Regenerative agriculture is a system that growers have been testing and refining for more than 50 years. It is a method of farming that prioritizes the replenishment of minerals, organic matter, moisture and gas in soil, which allows that soil to become more resilient and produce more nutritious food.
Last week, we attended a field day in Washington County, Iowa, to discuss regenerative agriculture and soil health. Continuum Ag, a soil health consulting company hosted the event which included insights from farmers, experts, financial specialists, and policymakers. Together, we shared resources, information, growing practices and speculated about the future of regenerative agriculture.
We left the field day with several takeaways:
Building soil health requires patience.
Growers and soil health experts in panels, Q&A sessions and one-on-one conversations all emphasized the value of patience when building a regenerative agriculture practice. Re-establishing a balance of nutrients and a strong root structure, especially on fields where those things have been depleted, takes many seasons of cover cropping, no-till farming or other soil conservation practices.
Additionally, growers may not see immediate profits from their efforts, and adjusting to new machinery and practices could take significant investment, adding to growers’ frustration.
Grower and regenerative agriculture expert Rick Clark said in his keynote speech,
“We can’t look at the one-year profit plans on our farms. We need to start looking at our farms from a 5, 6 year perspective.”
Adjusting our outlook on farm profitability can help growers build the resilience and patience for a smoother transition to regenerative agriculture.
Building soil health requires failure.
No grower likes to see their crops fail. However, transitioning to new management practices will inevitably involve some failure. Growers and experts alike emphasized the value of testing new practices on small pieces of the farm, monitoring success closely, and most importantly, sharing failures with other growers.
Grower and panel contributor Russell Hedrick said in one session,
“Try one new thing every year that you fail at.”
In his opinion, failing is the only way to find what truly works for a grower’s farm. Regenerative agriculture isn’t a one-size-fits-all operation, and growers need to try riskier practices in order to find the most effective solution for them.
Regenerative agriculture is scalable.
The farm management practices associated with regenerative agriculture — no-till farming, cover cropping and others — can feel like an all-or-nothing approach. If a grower isn’t implementing these practices across all fields, then he isn’t truly invested in soil conservation. We learned that this simply isn’t the case. Experts at the field day discussed everything from new practices to administering soil tests and we learned that regenerative agriculture truly is scalable. Growers should feel encouraged to make changes that are within the bounds of their farm’s success, and lean into new practices slowly over time.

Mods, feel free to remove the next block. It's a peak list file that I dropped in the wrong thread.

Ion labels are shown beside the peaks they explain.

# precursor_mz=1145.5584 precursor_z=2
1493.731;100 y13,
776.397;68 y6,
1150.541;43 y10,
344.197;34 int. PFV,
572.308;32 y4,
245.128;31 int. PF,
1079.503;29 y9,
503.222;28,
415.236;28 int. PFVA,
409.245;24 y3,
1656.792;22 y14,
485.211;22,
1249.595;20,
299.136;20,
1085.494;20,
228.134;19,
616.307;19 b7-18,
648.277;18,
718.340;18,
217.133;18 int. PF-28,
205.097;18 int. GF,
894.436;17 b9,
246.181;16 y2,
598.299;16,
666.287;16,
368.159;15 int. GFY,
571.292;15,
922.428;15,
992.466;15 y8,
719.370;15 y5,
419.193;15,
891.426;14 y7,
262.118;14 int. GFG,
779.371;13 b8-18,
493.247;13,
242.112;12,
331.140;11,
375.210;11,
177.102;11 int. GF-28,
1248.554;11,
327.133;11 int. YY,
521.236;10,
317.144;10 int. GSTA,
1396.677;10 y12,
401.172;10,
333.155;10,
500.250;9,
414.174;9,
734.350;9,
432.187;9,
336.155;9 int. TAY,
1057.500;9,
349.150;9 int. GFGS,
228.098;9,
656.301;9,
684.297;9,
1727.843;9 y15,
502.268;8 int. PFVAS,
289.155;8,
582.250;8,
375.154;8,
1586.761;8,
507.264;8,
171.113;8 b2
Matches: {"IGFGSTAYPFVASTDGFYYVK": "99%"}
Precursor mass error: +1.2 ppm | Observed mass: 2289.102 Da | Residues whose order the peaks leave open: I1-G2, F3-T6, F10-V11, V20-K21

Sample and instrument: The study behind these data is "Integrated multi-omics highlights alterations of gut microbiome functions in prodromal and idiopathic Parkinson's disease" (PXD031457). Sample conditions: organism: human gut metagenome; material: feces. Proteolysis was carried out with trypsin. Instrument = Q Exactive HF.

For example, many growers are advised to take soil samples and conduct soil health tests many, many times across their fields and over the course of the season. Grower Rick Clark only takes tests from three areas: one high-producing area, one low-producing area and one average area. Growers are encouraged to employ the practices that work for their farms, consider the ways in which their farms might adapt to these changes, and scale their practice up based on the specifics of their operations (size, location, climate, and profitability). That, according to many, is the only way to ensure widespread adoption of soil conservation practices on farms.
Regenerative agriculture is a team effort.
Policymakers and corporations were also present at the Continuum Ag field day. Together we discussed everything from soil health to carbon markets, and we agreed on one important concept: growers must lead the conversation in regenerative agriculture, but all parties must be in support of its adoption. Corporations help provide growers with the financing and resources they need to build a regenerative practice (through the carbon markets, lobbying or other methods of financial support), while policymakers help to enact the regulations growers need to succeed. Growers, of course, provide the experience and the information required to build an effective, sustainable and economically viable practice.
Scalability, carbon markets and associated sustainability practices are still being defined and refined for this industry, and collaboration with all stakeholders will be essential to its success.
There’s much to be learned from growers and experts, especially in the field of regenerative agriculture. We look forward to aiding the growth of this field, continuing conversations and supporting conservation-minded growers across the globe.